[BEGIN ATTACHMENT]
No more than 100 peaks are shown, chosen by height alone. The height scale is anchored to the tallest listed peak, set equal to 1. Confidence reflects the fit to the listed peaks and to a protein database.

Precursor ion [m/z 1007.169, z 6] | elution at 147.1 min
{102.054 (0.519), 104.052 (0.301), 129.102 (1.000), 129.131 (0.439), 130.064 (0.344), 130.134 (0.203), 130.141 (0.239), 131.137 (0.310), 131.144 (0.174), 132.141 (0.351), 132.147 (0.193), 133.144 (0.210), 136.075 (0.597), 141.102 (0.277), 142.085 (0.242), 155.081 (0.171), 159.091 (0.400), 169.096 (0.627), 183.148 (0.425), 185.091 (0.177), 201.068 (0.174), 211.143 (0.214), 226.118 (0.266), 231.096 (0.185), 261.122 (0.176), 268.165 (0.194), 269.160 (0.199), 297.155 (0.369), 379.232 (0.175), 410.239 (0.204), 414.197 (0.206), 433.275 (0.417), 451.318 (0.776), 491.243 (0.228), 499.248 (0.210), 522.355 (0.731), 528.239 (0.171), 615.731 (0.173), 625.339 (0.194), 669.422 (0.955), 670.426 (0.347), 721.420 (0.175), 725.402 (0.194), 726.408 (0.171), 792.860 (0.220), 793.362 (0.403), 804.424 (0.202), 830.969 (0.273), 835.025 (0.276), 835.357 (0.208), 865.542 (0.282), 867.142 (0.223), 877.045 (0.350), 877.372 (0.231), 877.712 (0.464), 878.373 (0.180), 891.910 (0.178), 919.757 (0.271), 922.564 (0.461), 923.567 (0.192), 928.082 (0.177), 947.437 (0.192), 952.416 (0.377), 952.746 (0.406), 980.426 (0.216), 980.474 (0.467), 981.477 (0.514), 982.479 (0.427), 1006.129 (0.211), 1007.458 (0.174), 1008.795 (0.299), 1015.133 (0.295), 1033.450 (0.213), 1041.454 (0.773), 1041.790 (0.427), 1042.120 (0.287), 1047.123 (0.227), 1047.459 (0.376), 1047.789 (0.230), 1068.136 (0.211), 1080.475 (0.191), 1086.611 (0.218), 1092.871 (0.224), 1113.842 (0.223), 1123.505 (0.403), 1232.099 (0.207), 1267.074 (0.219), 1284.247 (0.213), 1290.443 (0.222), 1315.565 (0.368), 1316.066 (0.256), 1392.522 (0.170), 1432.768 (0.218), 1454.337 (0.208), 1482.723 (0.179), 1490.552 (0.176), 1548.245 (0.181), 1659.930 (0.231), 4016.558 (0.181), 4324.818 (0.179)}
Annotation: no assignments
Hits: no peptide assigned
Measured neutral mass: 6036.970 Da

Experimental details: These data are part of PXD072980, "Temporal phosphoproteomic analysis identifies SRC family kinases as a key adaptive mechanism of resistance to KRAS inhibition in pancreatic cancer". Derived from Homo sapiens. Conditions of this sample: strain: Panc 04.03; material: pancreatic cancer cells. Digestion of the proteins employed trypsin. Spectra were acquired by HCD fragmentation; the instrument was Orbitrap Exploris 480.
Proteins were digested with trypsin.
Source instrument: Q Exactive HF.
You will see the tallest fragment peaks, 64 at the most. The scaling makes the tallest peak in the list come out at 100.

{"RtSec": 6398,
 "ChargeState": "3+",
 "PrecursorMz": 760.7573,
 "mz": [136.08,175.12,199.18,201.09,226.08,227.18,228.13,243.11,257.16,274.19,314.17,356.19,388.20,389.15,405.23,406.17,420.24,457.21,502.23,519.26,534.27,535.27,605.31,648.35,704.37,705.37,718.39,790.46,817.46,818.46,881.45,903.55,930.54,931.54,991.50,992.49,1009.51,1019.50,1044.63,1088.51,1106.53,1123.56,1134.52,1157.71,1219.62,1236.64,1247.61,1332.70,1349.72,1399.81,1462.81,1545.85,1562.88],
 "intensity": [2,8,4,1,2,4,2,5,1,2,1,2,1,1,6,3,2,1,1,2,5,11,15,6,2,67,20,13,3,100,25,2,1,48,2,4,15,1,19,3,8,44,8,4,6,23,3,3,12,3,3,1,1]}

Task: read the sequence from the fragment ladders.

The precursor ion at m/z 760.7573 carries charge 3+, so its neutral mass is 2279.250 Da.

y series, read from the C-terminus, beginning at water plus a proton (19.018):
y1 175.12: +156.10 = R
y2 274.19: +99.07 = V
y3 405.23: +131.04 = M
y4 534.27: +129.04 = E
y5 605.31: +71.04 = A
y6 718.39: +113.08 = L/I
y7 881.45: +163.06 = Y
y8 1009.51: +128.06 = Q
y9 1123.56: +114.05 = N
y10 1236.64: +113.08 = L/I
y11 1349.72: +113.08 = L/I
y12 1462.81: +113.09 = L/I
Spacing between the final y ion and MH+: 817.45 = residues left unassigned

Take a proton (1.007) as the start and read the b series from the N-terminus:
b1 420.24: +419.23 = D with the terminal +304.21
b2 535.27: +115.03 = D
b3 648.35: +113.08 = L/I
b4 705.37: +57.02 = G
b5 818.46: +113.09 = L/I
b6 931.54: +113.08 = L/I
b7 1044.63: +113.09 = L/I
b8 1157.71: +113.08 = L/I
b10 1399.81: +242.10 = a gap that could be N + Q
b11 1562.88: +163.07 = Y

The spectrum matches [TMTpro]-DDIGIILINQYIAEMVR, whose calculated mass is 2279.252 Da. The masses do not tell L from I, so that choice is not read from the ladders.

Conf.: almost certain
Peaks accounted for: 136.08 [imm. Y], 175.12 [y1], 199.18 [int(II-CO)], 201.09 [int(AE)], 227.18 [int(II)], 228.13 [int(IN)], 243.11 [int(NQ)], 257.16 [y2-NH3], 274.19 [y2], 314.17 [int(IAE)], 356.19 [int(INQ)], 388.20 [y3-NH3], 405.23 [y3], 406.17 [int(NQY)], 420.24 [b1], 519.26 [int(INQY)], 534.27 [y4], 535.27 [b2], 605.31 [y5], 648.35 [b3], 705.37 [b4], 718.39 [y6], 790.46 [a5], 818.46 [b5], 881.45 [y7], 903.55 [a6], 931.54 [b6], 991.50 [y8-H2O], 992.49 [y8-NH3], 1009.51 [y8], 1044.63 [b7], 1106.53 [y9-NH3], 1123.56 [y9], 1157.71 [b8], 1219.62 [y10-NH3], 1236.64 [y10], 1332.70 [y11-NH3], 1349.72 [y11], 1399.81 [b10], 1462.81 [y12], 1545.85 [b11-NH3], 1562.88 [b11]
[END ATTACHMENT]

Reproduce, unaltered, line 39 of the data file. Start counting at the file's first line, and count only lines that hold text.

b7 1044.63: +113.09 = L/I